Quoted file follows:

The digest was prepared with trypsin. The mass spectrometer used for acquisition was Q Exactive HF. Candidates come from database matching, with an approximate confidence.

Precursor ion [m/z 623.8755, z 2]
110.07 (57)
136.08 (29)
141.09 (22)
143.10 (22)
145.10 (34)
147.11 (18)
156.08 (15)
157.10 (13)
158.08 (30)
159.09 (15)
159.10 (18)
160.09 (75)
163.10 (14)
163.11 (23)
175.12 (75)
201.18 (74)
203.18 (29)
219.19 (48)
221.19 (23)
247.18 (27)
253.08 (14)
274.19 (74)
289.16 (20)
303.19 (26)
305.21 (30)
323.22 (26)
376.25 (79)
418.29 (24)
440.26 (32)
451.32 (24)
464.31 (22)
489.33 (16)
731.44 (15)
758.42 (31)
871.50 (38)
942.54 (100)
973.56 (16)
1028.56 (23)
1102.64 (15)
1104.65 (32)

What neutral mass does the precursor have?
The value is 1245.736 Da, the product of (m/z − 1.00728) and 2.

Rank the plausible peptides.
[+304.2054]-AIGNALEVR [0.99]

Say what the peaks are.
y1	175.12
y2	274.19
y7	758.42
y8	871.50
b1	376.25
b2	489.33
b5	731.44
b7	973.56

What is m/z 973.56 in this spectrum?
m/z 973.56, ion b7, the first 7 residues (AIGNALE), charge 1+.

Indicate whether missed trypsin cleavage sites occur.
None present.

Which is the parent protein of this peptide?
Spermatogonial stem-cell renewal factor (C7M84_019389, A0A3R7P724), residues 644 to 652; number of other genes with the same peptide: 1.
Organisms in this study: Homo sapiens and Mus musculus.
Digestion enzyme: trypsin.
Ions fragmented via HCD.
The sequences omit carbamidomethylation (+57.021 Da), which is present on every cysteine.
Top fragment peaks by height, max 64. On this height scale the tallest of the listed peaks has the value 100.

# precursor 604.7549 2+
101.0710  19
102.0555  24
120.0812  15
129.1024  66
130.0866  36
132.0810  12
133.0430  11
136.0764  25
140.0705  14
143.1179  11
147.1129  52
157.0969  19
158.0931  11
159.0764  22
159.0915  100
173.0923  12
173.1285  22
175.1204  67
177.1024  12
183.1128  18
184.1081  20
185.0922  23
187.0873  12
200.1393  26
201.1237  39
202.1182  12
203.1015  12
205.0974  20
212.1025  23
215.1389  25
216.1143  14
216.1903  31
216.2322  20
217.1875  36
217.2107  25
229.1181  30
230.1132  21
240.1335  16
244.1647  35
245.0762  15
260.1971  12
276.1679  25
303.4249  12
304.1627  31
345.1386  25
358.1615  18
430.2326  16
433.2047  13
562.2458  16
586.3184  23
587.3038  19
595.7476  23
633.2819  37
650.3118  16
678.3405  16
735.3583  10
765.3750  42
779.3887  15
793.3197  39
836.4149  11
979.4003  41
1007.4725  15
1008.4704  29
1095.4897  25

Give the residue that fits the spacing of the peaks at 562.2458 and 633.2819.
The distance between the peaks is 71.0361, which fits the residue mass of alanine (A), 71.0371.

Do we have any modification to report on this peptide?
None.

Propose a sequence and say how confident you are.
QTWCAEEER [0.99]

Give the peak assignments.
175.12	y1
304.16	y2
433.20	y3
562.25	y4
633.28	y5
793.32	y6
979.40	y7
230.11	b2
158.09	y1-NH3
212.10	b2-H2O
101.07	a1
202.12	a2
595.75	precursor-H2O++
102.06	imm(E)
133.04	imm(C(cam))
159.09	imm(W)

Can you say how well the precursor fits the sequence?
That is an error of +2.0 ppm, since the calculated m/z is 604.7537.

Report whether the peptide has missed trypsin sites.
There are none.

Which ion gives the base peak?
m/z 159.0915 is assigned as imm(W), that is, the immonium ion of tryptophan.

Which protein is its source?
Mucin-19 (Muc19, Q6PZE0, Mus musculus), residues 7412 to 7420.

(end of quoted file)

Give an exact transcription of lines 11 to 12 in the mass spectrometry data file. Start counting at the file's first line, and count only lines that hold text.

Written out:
158.08 (30)
159.09 (15)